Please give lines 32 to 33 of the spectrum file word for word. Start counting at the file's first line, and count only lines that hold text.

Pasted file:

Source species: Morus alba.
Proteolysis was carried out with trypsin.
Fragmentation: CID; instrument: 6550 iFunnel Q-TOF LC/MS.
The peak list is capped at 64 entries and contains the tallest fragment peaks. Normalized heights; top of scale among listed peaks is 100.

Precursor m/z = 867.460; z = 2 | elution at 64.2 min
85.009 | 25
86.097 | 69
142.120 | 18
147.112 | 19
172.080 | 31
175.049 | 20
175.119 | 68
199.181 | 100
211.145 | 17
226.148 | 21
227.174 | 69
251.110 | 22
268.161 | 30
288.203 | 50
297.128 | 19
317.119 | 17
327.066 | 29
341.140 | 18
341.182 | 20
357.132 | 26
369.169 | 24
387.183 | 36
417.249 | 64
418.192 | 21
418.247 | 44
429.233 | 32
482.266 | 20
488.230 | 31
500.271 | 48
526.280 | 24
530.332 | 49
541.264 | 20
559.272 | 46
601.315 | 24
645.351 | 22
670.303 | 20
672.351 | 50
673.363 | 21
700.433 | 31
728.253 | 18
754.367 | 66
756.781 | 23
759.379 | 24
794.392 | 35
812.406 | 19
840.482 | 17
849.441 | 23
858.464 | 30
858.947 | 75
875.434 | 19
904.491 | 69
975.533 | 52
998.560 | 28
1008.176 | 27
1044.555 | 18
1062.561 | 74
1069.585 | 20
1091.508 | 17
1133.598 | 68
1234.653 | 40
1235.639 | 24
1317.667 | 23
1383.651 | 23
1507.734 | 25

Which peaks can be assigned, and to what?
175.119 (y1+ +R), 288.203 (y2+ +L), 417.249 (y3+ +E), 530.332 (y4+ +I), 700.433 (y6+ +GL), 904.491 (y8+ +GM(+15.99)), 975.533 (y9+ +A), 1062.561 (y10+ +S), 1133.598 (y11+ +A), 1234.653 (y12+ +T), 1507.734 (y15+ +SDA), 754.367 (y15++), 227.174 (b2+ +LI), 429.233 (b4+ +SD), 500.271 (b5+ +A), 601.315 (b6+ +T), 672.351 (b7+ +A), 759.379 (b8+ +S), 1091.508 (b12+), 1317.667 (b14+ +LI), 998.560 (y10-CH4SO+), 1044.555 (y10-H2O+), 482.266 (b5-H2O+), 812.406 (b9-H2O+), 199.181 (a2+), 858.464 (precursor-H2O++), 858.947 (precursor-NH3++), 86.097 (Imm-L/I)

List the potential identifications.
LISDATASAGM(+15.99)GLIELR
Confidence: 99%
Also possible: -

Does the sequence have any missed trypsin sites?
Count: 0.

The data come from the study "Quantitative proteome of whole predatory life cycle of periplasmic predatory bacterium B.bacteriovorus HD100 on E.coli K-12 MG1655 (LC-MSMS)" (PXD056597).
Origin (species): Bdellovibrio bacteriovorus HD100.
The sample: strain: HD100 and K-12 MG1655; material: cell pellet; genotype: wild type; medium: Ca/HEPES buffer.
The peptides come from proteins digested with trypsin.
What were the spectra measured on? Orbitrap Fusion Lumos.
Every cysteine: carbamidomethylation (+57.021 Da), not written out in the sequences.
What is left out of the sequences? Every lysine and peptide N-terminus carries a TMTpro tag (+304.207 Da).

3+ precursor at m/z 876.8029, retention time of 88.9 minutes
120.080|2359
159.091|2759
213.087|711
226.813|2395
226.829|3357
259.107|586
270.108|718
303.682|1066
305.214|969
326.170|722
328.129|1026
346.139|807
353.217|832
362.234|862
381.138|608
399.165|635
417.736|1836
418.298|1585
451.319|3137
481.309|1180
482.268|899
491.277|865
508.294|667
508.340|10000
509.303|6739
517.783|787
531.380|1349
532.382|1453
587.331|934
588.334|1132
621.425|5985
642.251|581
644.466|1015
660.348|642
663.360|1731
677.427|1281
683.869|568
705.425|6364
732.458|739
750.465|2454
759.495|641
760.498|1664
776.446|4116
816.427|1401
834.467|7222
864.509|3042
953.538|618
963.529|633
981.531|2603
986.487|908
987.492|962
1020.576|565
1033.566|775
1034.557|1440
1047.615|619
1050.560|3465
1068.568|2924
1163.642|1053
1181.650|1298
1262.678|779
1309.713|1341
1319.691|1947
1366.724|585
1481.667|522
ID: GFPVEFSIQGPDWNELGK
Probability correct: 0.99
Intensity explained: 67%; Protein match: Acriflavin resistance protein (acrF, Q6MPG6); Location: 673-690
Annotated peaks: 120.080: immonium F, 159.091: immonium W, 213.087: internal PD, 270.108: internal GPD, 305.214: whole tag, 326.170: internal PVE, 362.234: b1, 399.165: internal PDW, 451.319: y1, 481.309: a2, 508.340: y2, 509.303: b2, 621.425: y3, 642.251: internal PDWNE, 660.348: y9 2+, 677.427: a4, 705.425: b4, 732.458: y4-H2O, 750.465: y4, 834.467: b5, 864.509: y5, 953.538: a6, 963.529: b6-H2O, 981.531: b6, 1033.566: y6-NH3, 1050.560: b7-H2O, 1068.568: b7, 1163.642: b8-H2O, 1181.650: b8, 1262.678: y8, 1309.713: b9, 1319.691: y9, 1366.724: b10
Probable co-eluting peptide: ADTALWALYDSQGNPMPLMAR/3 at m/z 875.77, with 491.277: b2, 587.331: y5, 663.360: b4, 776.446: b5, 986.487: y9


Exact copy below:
482.266 | 20
488.230 | 31